E-Commerce Report from The New York Times
By BOB TEDESCHI
Published: December 19, 2005
AMAZON, Walmart.com and other online retailing giants have always had upstarts nipping at their heels. But the little guys are starting to bite harder.
Just how sharp their teeth are, however, is a matter of some debate.
Of the $26 billion in sales that are projected for Internet retailers this holiday season, about 45 percent will go to small retailers, according to Forrester Research, up from 42 percent last year. Even so, with revenues starting to flatten at eBay, the site so many of them use to market their wares, some analysts doubt they will ever be able to break through the 50 percent mark.
But other analysts are not so sure. In the fast-changing world of Internet commerce, they say, smaller merchants have gained two important advantages: Google and consumers who are fussier than ever.
"The game has changed," said Gene Alvarez, an analyst with Gartner, a technology consulting firm.
In years past, any retailer could put up a Web site fairly easily, although it had little chance of attracting the attention of Web browsers unless it had enough money to advertise on well-known sites like AOL and MSN. Yahoo and Amazon, which have long sold cheap Internet storefronts to small businesses, sweetened the deal by listing the businesses on their sites in return for a sales commission.
But that exposure, while significant, pales in comparison to the publicity Web merchants can now gain by spending a few nickels per click on a text ad on Google. "Before, people couldn't find these smaller guys," Mr. Alvarez said. "But now these stores can be much more easily discovered on Google."
At the same time, consumers are displaying a growing appreciation for small online retailers. According to the Kelsey Group, a media consulting firm, the portion of Internet searches that include local elements like "dry cleaners and Greenwich Village" or "art galleries in Easton" has doubled in the last year to 20 percent.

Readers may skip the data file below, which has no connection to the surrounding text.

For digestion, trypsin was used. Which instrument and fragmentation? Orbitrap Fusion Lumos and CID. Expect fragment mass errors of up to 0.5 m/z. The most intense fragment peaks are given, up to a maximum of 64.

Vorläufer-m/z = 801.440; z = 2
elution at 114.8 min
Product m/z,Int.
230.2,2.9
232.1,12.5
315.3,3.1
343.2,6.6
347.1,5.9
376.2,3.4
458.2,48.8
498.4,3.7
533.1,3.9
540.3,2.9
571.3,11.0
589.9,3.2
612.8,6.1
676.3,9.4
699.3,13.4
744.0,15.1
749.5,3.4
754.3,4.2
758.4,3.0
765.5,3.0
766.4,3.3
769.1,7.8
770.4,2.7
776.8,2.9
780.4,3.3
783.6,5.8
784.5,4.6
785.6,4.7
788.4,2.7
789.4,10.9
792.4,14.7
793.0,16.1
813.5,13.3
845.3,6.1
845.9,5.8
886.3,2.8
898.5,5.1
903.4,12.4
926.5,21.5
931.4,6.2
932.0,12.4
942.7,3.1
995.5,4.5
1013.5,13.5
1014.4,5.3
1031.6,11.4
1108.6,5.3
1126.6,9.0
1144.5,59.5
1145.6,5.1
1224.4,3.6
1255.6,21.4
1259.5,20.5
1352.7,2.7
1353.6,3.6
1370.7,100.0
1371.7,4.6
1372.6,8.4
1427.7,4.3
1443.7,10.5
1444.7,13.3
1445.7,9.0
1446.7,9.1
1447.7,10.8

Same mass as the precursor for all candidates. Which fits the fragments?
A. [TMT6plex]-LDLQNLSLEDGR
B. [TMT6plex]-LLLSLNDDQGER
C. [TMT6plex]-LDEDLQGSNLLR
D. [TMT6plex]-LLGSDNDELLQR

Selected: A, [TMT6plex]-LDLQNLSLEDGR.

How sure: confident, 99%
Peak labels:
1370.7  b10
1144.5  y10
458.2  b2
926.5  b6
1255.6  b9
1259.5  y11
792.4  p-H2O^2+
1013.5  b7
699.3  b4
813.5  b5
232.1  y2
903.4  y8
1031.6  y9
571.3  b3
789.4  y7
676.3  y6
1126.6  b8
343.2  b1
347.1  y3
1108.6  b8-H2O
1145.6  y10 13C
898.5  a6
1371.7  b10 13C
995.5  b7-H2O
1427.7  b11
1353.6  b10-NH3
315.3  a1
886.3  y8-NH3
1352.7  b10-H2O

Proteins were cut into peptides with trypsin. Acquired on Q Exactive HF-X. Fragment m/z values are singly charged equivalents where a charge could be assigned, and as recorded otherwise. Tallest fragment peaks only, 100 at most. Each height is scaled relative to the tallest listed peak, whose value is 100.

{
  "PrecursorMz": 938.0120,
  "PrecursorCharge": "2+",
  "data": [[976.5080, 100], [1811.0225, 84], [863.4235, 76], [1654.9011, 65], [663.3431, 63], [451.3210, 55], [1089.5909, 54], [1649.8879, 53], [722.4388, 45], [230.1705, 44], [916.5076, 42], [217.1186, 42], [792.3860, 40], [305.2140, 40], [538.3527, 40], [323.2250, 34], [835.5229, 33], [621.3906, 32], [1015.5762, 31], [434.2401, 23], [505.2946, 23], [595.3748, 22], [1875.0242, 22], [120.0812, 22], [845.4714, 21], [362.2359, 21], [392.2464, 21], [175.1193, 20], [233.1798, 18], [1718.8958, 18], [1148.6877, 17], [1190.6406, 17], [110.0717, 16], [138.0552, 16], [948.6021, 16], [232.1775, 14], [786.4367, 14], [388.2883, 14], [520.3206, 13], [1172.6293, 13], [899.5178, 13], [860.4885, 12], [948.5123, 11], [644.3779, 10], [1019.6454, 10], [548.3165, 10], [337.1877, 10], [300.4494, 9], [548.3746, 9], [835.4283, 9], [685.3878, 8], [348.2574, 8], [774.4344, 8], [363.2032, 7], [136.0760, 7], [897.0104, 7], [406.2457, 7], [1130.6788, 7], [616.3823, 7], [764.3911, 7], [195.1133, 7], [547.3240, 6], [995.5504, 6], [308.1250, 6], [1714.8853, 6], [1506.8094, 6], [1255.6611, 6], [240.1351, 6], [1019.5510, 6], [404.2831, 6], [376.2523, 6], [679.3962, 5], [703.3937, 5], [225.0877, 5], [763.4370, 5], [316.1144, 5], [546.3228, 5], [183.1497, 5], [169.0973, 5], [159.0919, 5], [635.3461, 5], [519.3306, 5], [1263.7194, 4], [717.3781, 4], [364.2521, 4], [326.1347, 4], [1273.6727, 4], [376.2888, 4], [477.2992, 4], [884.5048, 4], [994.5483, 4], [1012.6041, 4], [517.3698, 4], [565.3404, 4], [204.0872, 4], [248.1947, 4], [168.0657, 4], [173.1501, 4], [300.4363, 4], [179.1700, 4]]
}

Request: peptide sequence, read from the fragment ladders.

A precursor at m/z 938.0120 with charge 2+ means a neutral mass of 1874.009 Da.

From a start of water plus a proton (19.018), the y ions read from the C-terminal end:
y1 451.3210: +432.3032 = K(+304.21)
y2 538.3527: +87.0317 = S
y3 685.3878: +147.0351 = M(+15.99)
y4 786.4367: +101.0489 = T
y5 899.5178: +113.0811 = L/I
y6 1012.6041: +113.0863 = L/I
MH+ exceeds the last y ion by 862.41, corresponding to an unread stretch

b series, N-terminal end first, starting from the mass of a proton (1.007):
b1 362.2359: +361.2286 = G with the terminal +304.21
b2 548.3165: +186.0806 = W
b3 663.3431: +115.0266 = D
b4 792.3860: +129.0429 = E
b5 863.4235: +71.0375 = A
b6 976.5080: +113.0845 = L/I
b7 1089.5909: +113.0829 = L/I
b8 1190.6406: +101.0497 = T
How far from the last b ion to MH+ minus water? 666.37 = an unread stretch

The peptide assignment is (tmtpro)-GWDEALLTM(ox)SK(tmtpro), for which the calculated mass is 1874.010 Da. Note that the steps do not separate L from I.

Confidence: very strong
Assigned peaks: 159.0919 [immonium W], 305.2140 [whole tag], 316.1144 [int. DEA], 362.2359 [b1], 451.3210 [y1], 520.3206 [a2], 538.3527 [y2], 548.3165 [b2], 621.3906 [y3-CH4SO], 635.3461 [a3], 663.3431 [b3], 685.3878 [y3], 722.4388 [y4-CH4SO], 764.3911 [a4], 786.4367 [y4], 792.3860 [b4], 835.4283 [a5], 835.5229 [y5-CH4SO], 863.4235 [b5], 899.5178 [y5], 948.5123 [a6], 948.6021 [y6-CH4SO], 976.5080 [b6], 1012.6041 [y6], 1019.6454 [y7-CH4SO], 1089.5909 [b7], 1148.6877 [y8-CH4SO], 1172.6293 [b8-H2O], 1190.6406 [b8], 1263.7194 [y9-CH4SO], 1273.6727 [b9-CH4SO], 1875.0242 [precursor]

One reason for that, no doubt, is the spread of high-speed Internet connections, which allow users to click through multiple merchants without waiting hours for Web pages to load.
All of which leads to another phenomenon that could further threaten the dominance of the big players - simplified e-commerce software with the potential to lure hordes of hitherto reluctant merchants onto the Internet.
According to eBay, nearly 650,000 small businesses in the United States have an online presence, a sizable figure but a tiny fraction of the 7.5 million companies that the Kelsey Group estimates market most of their goods directly to consumers. Many of the holdouts have resisted the Web because they deem the transition to be too difficult, too expensive or both. But now, Yahoo Stores, ProStores from eBay, NetSuite and other companies that help businesses operate online hope to change the minds of the hesitant with software and services that are cheaper and easier to use.
"We're moving into the next generation for small and medium-sized businesses who want to sell online," said Mr. Alvarez of Gartner. "Even a one-person shop can open an online store that's much more refined than it would've been a few years ago."